When I started working in the energy industry in 1999, I had a conversation one day with Adam, a researcher who was writing a report for utilities that were marketing “green energy” programs. At the time, customers’ ability to purchase solar- or wind-generated electrons was limited to fewer utilities, and those companies were looking for ways to persuade customers to pay more for that “good,” clean electricity.
Green Is Good / Green Is Bad
Utilities wanted to look good by offering green energy, but they didn’t want to construct or contract for it unless they were guaranteed a profit, so they only acquired as much as they could sell to ratepayers, as customers were called in the last century. I remember having a friendly argument with Adam about the underlying strategy. Customers are going to continue calling for more renewables, I said, and it’s smart long-term planning to have that “free fuel” generation as a price hedge. I’ll never voluntarily pay extra for green power, I told him, because utilities should be investing in it on their own, and the cost should be a basic cost of doing business and future portfolio development.
That was not how most utilities handled renewables then. These days, though utilities like to promote whatever renewable power they have in their portfolios, they are just as likely to argue that renewables are bad—for the grid and for non-self-generating customers (though distributed renewables are the worst for a utility’s business growth). That message is also sent in the form of various fees and charges levied on customers who install onsite solar panels.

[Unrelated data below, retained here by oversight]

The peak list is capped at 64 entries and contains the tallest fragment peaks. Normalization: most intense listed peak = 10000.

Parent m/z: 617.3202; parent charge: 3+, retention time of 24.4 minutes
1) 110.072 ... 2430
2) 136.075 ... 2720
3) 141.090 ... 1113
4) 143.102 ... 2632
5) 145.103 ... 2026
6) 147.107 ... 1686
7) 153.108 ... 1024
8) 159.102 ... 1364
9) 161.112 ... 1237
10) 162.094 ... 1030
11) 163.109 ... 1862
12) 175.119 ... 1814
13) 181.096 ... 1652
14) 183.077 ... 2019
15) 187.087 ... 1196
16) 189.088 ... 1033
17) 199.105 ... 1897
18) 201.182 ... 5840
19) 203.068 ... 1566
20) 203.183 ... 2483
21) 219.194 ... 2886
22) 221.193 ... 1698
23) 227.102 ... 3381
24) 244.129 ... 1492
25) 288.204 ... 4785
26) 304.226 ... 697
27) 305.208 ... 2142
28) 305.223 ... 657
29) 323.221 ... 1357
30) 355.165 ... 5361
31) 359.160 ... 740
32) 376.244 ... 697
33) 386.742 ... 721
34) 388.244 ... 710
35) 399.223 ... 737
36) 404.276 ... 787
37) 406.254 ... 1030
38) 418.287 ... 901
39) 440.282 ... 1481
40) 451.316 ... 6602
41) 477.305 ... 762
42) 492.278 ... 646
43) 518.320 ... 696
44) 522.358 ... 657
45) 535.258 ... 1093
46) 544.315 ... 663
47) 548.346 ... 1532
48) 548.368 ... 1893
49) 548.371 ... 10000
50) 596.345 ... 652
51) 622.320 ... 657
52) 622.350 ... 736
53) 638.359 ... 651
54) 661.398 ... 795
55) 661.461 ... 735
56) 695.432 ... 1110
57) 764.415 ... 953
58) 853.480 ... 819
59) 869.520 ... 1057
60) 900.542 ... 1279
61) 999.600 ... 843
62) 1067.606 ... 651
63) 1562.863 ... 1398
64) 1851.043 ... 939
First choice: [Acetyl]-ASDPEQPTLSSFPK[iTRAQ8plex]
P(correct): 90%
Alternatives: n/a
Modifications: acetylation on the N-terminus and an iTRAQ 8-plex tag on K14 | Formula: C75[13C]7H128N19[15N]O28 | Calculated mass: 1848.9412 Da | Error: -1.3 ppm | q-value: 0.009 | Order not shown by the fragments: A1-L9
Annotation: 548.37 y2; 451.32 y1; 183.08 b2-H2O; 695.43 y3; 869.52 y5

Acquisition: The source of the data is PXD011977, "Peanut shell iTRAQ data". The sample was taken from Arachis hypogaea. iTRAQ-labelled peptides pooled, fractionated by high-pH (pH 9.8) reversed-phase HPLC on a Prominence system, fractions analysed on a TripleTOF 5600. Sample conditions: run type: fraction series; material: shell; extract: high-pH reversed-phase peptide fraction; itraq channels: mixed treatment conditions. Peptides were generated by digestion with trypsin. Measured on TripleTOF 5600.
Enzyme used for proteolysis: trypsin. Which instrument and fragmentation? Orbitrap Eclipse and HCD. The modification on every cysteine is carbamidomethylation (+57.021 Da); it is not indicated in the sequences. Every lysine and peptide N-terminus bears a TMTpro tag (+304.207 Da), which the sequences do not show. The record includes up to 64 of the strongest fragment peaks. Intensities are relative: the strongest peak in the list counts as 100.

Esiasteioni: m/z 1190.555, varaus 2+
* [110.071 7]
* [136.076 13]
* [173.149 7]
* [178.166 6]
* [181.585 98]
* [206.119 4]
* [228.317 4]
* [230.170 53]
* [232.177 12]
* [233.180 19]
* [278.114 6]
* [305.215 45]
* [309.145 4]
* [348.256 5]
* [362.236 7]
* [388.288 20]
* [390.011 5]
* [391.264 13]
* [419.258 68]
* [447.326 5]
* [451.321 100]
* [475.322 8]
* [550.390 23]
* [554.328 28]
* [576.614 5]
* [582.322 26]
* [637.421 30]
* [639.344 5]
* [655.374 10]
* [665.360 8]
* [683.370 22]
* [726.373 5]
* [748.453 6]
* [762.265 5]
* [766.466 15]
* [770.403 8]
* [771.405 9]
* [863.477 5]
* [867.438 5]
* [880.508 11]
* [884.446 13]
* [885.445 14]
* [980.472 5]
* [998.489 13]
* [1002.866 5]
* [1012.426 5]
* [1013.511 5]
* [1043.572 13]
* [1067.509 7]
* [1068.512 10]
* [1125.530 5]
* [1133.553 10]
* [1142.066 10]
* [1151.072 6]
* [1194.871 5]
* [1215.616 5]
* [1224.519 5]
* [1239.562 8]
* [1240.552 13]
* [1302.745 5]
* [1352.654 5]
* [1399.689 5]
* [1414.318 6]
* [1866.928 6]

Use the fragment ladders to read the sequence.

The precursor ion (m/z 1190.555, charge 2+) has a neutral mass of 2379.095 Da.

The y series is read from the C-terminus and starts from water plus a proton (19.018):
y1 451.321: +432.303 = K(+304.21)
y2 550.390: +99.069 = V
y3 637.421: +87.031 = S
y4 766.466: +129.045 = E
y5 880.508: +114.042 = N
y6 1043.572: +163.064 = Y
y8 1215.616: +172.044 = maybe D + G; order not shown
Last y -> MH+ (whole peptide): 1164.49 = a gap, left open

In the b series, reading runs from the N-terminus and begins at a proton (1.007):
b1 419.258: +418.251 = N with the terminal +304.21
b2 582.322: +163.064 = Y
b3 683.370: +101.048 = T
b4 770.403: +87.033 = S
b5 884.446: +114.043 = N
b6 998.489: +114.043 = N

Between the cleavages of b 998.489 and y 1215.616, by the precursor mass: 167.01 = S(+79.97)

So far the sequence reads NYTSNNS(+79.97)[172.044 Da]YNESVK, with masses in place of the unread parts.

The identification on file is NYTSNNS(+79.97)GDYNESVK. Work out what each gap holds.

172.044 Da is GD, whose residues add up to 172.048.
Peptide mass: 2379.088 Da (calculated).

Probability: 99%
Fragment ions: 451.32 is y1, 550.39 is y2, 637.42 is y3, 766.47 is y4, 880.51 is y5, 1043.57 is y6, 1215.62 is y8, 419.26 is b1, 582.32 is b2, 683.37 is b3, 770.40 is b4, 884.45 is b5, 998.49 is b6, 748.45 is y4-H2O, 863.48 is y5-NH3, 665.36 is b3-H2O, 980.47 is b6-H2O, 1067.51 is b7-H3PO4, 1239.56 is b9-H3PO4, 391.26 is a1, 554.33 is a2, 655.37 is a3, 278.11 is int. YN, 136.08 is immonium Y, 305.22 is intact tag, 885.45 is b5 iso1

There’s no question that distributed solar generation, once it hits a (debatable) threshold, creates grid and business challenges. However, some of the outlandishly high actual or proposed fees for distributed generation (DG) are clearly sending the message that “green is bad”—at least when the utility doesn’t control it.
This is an issue affecting utilities of all types and sizes. In late August, Iowa’s roughly 3,000-member Pella Cooperative Electric (which does not offer net metering) withdrew a proposal to charge customers with DG facilities up to 25 kW $85 per month per qualifying facility. That move (had the proposal not been withdrawn) might have worked for a short time, but with the speed of technology change, those customers would have been primed to not just get mad but also to get even—by adopting the next generation of solar plus storage. Time and again, too many power providers have assumed that they would always be able to set the terms of service. That dynamic is changing.
Free Market / Regulated Market
The green energy policy flip-flop is just one example. Another concerns the interplay of markets, regulations, and subsidies. It used to be that fossil- and nuclear-heavy generators (not coincidentally, the traditionally low-cost providers) said they were for free markets, little or no government and regulatory intervention, and no subsidies. Recently, their tune has changed.